Speakeasy

Talk About a Room With a View!

By DOTTY CRONAN | Jun 21, 2017

Our recent, first trip to San Francisco lavished beautiful vistas upon us like sprinkles on ice cream. The view from our ninth-floor hotel room was spectacular in the brilliant sunshine, and in the dark of night, lit up like a forest of Christmas trees. The view of the deep blue Pacific Ocean from The Cliff House restaurant was breathtaking. The waves crashing against the boulders kept us mesmerized through the entire meal with our son and daughter-in-law, now San Fran residents.

My hubby and I are now back home with our recent memories and our own room with a view, our living room! Our first morning home, as I settled into my lounge chair, placed my first cup of steaming coffee on my oak table and picked up my Bible, I breathed a sigh of satisfaction. Like the other Dorothy, home from Oz, I, too, felt it was good to be home.

It was a rainy morning, but I felt sunny inside. As I peacefully looked up from my reading and gazed through our sliding glass doors, across our shiny deck and wide lagoon to the beautiful protected woodland 100 feet from my chair, my attention was snapped back to the sliding doors. Something small had streaked past. Two seconds later it streaked back again; it was a silly squirrel running back and forth right up against the house. The hyper little guy kept me pleasantly amused while I tried to discern what the heck he was up to.

The next movement that caught my attention was the birds pecking hurriedly at soggy bread crumbs on the deck. I laughed out loud when I realized the birds were soaking wet while the smart little squirrel stayed dry as toast. He was staying protected under the eave of our one-story house. After my first laugh of the day, I brought my attention back from the delightful creatures of God to the delightful word of God.

One sunny morning, with my second cup of coffee, reading a Karen Kingsbury novel, I looked up to the chirping of three birds perched on our picnic bench. The red-headed daddy house finch sat between his children, feeding one, then the other. Each demanding little sibling would squawk while the other got fed, then vice versa. I turned to my redheaded husband and said, “No offense, hon, but that daddy bird reminds me of you trying to keep our kids happy way back when.”

“No offense taken,” he said, chuckling.  

Another afternoon, as I plopped into my chair after a busy morning of mopping, shopping and vacuuming, I spotted the latest family of swans cruising by. These parents were keeping their three fledglings between them, dad in front and mom taking up the rear. Or was it mom in the lead and dad behind? I don’t have a clue how to tell male and female swans apart, but judging by the numerous swan families we’ve seen over the years, they certainly do!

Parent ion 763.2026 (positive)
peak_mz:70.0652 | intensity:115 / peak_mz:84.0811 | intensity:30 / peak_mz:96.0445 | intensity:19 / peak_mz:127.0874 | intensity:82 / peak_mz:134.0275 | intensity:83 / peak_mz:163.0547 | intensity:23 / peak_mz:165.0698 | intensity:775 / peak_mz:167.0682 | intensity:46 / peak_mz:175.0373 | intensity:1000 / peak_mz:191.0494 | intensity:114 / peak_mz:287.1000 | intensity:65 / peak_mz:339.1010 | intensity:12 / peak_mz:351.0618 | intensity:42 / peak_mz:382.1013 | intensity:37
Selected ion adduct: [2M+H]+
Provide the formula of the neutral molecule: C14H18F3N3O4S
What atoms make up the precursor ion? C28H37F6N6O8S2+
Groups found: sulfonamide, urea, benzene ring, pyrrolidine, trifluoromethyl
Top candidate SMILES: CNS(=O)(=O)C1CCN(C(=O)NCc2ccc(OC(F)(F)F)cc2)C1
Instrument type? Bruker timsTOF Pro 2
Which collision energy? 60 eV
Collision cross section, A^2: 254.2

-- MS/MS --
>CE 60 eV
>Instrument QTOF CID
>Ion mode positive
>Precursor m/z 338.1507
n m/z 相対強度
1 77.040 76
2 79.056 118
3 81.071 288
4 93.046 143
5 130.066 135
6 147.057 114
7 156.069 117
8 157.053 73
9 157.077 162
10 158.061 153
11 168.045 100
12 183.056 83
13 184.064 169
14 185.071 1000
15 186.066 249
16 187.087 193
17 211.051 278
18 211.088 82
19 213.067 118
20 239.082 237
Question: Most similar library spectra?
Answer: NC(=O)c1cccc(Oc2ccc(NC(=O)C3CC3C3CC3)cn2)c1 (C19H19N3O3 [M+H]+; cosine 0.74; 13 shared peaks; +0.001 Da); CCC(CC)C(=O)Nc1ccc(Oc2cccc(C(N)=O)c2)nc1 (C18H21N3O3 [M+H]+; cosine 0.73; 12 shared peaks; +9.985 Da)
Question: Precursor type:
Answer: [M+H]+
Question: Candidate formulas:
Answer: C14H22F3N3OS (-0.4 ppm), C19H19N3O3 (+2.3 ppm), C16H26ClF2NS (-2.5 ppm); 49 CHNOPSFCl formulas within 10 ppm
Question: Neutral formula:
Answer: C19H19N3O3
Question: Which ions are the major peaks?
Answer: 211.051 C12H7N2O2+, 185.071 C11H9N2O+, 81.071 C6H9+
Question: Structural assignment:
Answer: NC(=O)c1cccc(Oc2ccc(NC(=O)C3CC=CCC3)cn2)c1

Among God’s more elusive creatures are the frisky otters we have spotted only on rare occasions. The first spotting was a few years after purchasing our waterfront property and enjoying its diversity. It was at the crack of dawn while I was still rubbing the sleep out of my eyes; next I was rubbing them in disbelief. “What are those things swirling around the surface?” I wondered. First they were on top, then they were submerged. Next thing I knew they were frolicking right in front of me at our bulkhead. “My gosh, they’re otters,” I said to myself – and then to my sleepy-headed neighbor, after banging on her door. She had lived here years longer than us and had never seen otters, but was sure glad I had woken her up.         

At the next sighting, they were sliding and gliding across the surface of our frozen lagoon and she was knocking on my door.

Having saved the best for last, God’s most awesome creatures, human beings, I will attempt to describe the array of people and their water vehicles that pass my point of view. The children who come laughing, splashing and dropping killie bait traps from their paddle boats have hopes up to the sky. These delightful boys and girls carry on a summer-long verbal battle about who has caught, or who will catch, the most “humongous” fish with their baitfish. Their determination gives me high hopes for the future of mankind.

The couple who pedal by on their water bicycles look like they’re riding the backs of giant water bugs. They seem to exert a lot more energy riding those “bugs” than I exert on my 1-mile walks. On the opposite end of the spectrum, I get a kick out of the guys who are forced to hold back their powerful, loud cigarette boats as they crawl through our “No Wake” lagoon. They can’t wait to get through the bay and out to the ocean, where they can rip full throttle through the waves.

The fishermen and women are the hardiest of boaters. Spring, summer and fall, they fill me with enthusiasm for their adventures. In winter their stamina astounds me as I cuddle under my afghan.

The summer party boats, packed like cans of sardines, heading out to Tices Shoal, remind me of the “good old days.” Now I totally enjoy living vicariously, without hangovers, enjoying my room with a view.

Dotty Cronan lives in Forked River, N.J.

    

 

                

 

 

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